Showing posts with label Blog. Show all posts
Showing posts with label Blog. Show all posts

Saturday, 12 January 2019

Great Thoughts About the Lawyers

January 12, 2019
If there were no bad people there would be no good lawyers.
CHARLES DICKENS, The Old Curiosity Shop
Lawyers are the foot soldiers of our Constitution.

It is the lawyers who run our civilization for us -- our governments, our business, our private lives. Most legislators are lawyers; they make our laws. Most presidents, governors, commissioners, along with their advisers and brain-trusters are lawyers; they administer our laws. All the judges are lawyers; they interpret and enforce our laws. There is no separation of powers where the lawyers are concerned. There is only a concentration of all government power -- in the lawyers.

FRED RODELL, Woe Unto You, Lawyers
There is a vague popular belief that lawyers are necessarily dishonest. I say vague, because when we consider to what extent confidence and honors are reposed in and conferred upon lawyers by the people, it appears improbable that their impression of dishonesty is very distinct and vivid. Yet the impression is common, almost universal. Let no young man choosing the law for a calling for a moment yield to the popular belief. Resolve to be honest at all events; and if in your own judgment you cannot be an honest lawyer, resolve to be honest without being a lawyer. Choose some other occupation, rather than one in the choosing of which you do, in advance, consent to be a knave.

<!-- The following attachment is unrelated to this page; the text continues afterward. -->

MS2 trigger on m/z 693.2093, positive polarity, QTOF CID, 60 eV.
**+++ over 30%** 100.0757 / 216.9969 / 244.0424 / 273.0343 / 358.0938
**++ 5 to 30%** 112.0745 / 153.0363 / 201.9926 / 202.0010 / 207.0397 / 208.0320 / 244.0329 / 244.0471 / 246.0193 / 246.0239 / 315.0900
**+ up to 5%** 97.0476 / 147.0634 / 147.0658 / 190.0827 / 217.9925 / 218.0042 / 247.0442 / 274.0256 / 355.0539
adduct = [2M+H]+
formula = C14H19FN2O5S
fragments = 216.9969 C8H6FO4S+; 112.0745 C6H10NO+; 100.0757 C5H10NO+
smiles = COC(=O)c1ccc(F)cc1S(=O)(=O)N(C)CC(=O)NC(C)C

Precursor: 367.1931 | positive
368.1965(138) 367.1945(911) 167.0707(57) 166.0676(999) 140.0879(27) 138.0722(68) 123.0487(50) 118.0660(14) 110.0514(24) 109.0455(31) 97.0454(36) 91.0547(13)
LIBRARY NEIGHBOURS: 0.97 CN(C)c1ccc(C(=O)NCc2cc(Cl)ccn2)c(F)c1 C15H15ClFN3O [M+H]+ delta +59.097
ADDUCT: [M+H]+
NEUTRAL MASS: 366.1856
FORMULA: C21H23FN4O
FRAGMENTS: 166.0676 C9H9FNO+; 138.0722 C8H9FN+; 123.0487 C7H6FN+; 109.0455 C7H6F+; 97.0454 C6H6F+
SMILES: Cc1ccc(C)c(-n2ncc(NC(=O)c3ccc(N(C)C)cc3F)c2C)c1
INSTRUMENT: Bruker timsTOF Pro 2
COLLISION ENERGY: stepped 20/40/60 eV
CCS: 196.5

ABRAHAM LINCOLN, memorandum for law lecture, 1850
Lawyers are men who will swear black is white--if they are paid for it.

If lawyers were to undertake no causes till they were sure they were just, a man might be precluded altogether from a trial of his claim, though, were it judicially examined, it might be found a very just claim.
SAMUEL JOHNSON, Journal of a Tour of the Hebrides, Aug. 15, 1773

Why are scientists now using lawyers in laboratory experiments instead of rats? Three reasons: (1) lawyers are more plentiful than rats, (2) there is no danger the scientists will become attached to the lawyers, and (3) there are some things rats just won't do.